I remember the day that my son didn't come home from school. I had just started my first full-time job. His sisters called to tattle on their rebellious brother who went with friends instead of coming home.

Day one, I sent his father looking for him. Day two, I went looking. Day three, I quit my new job. I came home and had a heartfelt talk with my son. We found he had gone to the river with a boy who was not a good influence where he had tried his first cigarette. We made changes in our life in an effort to help him make better choices.

The first thing we did was limit his time with his friend unless we were present. The second thing we did was find better friends for him to spend time with. We turned to our church and found other young men with similar values who would be a better influence on our son.

I would like to say that our son thanked us for keeping him away from his best friend. I'd like to say he was overjoyed to put on a suit and go sit in a pew for an hour and a half every week - but I would be lying. Initially, it was really tough. But, we had several things going for us that led to our son deciding to go to church on his own.

Here is a list of things that led our son to decide to make church a part of his life

1. Make church part of your life

I wish that I had always been a regular churchgoer and saint like, but I haven't been. However, when your children start repeating any four letter word that comes out of your mouth you find yourself having to choose who you are going to be - what example will you be in your home - I chose church. My children watched me choose church. They watched me embrace it and be grateful right out loud for every positive thing it brought into our family and lives.

It is never too late to make church a part of your life and invite any positive influence it brings into your children's lives. As you choose church and experience personal or spiritual growth, your children will grow with you. Your healing will bring them health.

2. Playdates with church mates

I worked at making family get-togethers with other couples from church that had children my children loved to be with. We created lifetime friendships with families that were positive examples and fun. Their children attended church with our children. They became lifetime friends, college roommates, football teammates and so much more.

After I told my son he would have to choose different friends, some of the boys from our church chose to seek him out and fellowship him at church and school. They encouraged him to play football. Ten of them played on our small town football team. They took state and my son watched. My son later became football co-captain. He spent his teenage years camping, going to activities, hanging out and spending Sundays with his friends from church who were all great influences on him.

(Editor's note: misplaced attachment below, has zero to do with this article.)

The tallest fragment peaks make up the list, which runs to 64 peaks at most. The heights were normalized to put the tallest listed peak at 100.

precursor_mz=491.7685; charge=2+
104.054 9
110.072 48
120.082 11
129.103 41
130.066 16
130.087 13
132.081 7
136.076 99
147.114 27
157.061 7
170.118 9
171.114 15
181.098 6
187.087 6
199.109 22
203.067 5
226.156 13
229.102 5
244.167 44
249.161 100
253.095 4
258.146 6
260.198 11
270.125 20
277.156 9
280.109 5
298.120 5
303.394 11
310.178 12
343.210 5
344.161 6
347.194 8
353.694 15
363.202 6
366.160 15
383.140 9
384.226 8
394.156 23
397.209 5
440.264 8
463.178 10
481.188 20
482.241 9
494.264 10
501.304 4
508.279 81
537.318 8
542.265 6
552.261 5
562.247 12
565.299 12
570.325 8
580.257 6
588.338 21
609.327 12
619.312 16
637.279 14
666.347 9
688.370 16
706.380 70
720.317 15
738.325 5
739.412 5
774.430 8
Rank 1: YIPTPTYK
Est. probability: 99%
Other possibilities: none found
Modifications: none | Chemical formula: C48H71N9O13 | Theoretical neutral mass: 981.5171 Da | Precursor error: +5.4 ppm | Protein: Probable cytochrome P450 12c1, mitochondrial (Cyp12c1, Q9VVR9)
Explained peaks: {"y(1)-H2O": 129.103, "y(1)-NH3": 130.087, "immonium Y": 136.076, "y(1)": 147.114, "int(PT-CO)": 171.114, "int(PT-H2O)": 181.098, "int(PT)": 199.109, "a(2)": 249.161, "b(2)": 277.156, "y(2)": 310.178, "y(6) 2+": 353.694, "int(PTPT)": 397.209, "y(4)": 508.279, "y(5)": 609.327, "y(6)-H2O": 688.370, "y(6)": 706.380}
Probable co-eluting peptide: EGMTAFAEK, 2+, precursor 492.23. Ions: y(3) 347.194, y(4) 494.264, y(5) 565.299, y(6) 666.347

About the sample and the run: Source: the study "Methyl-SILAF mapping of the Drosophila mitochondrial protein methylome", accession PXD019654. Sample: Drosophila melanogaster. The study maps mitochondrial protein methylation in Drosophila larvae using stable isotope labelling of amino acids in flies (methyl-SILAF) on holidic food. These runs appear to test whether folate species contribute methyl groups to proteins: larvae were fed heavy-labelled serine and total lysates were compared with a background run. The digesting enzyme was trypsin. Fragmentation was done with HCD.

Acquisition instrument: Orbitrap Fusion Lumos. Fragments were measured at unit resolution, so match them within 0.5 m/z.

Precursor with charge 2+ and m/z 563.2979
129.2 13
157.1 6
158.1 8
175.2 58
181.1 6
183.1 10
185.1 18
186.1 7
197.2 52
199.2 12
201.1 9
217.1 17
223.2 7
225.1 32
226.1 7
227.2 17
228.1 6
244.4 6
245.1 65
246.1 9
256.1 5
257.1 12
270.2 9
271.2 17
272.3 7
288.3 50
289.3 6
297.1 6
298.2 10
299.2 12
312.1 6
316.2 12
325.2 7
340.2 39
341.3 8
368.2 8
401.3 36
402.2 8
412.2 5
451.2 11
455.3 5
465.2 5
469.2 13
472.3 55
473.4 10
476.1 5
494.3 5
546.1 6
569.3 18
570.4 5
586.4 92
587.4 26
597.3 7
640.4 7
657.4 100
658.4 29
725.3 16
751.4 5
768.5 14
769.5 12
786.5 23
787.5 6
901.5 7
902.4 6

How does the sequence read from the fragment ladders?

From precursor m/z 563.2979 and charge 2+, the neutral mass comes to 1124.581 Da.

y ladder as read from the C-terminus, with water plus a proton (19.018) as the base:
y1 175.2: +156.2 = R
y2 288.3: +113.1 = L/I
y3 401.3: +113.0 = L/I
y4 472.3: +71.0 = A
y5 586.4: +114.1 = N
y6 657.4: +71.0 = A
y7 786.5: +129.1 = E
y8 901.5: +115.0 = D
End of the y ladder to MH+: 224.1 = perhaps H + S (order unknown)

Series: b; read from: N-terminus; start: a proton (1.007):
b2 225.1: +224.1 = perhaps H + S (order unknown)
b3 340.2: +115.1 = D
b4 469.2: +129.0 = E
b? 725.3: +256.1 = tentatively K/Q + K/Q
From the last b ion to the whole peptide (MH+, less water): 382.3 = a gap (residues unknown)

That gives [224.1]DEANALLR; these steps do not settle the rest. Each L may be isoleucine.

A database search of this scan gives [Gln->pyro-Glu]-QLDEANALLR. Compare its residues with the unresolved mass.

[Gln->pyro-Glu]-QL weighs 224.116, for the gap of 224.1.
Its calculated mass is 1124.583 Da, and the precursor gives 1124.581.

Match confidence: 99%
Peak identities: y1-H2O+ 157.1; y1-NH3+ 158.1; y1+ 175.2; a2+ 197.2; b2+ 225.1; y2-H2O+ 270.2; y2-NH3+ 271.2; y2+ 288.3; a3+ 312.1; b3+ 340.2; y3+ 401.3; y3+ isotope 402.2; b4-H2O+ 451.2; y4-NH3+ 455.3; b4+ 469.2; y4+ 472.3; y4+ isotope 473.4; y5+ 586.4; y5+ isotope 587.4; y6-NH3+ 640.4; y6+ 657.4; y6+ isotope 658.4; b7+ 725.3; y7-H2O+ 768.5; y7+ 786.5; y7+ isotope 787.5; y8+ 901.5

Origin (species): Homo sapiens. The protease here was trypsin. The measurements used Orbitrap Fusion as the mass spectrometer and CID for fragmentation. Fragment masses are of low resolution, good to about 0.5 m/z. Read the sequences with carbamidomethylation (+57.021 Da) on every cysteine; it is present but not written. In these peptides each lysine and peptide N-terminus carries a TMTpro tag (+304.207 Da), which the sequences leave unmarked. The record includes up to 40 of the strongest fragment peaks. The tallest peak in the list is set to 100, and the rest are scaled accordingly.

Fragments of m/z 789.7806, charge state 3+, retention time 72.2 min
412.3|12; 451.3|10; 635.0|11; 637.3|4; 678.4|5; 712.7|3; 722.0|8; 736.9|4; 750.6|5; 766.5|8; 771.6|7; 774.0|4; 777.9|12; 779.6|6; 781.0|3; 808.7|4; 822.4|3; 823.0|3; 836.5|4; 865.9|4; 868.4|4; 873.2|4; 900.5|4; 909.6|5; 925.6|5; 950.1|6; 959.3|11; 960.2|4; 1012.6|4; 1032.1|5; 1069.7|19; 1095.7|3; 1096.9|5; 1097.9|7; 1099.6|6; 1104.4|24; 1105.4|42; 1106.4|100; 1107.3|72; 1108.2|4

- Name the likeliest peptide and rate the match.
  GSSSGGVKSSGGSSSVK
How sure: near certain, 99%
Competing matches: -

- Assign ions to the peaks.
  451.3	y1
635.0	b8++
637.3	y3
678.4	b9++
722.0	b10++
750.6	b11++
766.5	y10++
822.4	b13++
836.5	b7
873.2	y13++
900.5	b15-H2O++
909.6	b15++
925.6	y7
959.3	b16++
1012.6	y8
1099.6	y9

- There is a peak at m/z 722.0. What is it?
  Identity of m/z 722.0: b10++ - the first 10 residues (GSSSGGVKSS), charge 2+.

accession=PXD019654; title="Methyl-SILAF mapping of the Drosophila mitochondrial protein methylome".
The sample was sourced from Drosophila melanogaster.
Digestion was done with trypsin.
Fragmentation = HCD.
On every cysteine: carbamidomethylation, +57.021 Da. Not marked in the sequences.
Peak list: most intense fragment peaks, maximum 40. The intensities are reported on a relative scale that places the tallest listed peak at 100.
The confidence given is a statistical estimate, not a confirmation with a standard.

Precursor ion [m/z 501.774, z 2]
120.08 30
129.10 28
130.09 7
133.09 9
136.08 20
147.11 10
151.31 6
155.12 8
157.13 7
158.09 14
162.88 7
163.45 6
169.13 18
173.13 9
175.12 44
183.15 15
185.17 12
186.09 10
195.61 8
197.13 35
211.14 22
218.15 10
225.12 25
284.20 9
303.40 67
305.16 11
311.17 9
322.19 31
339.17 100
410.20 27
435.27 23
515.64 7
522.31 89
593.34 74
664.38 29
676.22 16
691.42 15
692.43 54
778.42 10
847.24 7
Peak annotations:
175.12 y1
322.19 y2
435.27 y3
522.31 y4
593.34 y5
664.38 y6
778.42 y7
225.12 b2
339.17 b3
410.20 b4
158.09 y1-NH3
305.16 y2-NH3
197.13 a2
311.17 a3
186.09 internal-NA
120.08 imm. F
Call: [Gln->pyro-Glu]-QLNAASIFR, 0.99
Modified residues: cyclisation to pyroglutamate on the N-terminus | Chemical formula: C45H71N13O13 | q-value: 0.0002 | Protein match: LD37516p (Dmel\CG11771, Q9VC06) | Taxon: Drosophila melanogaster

3. Bring church into your daily life

Church is a state of mind and a way of life, not a Sunday meeting. Bring it into your heart and your home. Pray together, read scripture together, watch uplifting entertainment and listen to music your pastor would approve of. Make your home a sanctuary as sweet and welcoming as a warm and welcoming church. Open your arms and find pastors or youth group leaders who will also open their arms and invite your children into a community's loving embrace. Surround yourself with heaven on earth.

4. Convert

The power of love overpowers the force of evil. You can never force someone to choose God. You would never force a neighbor or friend to believe what you believe. The very nature of force is in direct opposition with the Savior's plan. He stands at the door to our heart and knocks, waiting for us to open the door and let him in. Joshua 24:15 reads:

"...choose you this day whom ye will serve; ... but as for me and my house, we will serve the Lord."

In 2nd Corinthians we learn how a minister should work to convert souls, how we should work to convert our children:

"...by a pureness, by knowledge, by longsuffering, by kindness, by the Holy Ghost, by love unfeigned."

It is not often that a story comes full circle. Many years later my son was a police officer locally. I received a text and phone call. He said, "Well Mom, you were right." Words every mother waits for. I laughed and asked him about what.

He said, "You will never guess who I just drove to jail. Remember the boy by the river that I smoked with? I just drove him to jail for dealing drugs."

Broken hearted friends, a police officer and prisoner reminisced about choices made and days gone by. They both agreed that day by the river was a cross roads, a moment in time that poet Robert Frost spoke about in his poem The Road not Taken.

"I shall be telling this with a sigh

Somewhere ages and ages hence:

Two roads diverged in the wood, and I -

I took the one less traveled by,

And that has made all the difference."

As a family we all just all went to church together. It was a matter of fact and just how life was. His friends were always there to greet him and still are. Now my son teaches young men and looks after others who stand at the cross roads of life. Choose this day which road you will take.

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